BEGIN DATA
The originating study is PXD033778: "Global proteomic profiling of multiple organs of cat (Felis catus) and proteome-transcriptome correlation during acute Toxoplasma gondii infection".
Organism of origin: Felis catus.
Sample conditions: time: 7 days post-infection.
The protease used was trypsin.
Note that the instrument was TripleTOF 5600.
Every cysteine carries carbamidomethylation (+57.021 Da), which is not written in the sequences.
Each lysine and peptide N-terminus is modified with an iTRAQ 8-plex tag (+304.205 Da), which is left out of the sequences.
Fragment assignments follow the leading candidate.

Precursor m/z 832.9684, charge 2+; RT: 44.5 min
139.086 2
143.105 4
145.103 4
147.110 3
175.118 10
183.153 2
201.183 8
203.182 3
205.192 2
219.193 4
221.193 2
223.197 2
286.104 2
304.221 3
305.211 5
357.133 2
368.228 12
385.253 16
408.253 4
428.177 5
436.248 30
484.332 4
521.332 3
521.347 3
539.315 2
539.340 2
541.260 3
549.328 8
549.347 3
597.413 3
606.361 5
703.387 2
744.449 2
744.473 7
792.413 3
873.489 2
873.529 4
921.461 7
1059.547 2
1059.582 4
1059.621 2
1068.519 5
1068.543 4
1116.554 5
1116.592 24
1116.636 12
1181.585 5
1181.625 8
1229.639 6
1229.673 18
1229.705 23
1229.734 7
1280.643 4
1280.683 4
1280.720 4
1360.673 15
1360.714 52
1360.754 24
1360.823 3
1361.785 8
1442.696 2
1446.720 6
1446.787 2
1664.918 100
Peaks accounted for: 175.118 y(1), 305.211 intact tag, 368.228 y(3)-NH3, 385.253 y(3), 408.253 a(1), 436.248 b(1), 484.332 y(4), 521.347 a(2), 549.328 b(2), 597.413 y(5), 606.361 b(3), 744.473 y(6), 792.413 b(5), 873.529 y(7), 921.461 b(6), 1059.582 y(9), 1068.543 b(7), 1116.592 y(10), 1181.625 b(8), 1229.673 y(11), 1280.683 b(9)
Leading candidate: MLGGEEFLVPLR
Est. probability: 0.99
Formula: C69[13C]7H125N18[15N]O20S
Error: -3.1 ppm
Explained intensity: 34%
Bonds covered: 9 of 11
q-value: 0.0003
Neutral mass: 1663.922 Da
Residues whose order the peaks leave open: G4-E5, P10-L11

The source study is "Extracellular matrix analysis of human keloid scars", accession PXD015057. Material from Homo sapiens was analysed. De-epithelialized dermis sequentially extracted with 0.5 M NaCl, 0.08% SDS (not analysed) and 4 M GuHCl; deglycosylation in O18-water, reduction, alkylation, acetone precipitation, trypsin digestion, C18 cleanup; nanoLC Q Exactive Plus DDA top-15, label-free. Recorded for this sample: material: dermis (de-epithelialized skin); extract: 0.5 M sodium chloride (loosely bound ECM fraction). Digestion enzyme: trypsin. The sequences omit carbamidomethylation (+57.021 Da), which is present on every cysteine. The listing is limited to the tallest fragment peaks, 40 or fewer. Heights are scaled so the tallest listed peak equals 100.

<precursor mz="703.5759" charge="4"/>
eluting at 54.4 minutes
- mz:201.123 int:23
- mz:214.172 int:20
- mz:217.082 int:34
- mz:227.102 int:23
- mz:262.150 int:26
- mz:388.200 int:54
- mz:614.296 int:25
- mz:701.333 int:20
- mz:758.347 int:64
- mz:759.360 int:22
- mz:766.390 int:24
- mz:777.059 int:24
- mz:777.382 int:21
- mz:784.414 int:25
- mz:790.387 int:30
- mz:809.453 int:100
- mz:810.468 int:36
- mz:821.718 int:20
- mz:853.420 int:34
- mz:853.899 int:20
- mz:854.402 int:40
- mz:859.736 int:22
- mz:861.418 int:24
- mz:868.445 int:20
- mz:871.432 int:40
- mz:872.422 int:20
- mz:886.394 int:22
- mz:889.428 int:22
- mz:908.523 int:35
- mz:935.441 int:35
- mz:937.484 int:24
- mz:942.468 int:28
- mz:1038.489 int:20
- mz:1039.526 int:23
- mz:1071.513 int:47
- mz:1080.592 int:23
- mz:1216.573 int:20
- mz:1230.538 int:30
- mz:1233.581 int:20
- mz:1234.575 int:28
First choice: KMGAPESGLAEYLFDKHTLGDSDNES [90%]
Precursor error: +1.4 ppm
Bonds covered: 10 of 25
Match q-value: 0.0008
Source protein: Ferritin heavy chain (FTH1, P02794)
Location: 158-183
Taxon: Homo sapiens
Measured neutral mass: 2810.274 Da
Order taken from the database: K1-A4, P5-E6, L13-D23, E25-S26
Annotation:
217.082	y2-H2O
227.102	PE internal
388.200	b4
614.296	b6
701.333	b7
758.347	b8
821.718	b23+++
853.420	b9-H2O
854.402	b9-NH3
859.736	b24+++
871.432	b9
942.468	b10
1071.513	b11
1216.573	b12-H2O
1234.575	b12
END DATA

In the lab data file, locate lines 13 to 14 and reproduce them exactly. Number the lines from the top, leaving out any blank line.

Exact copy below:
147.110 3
175.118 10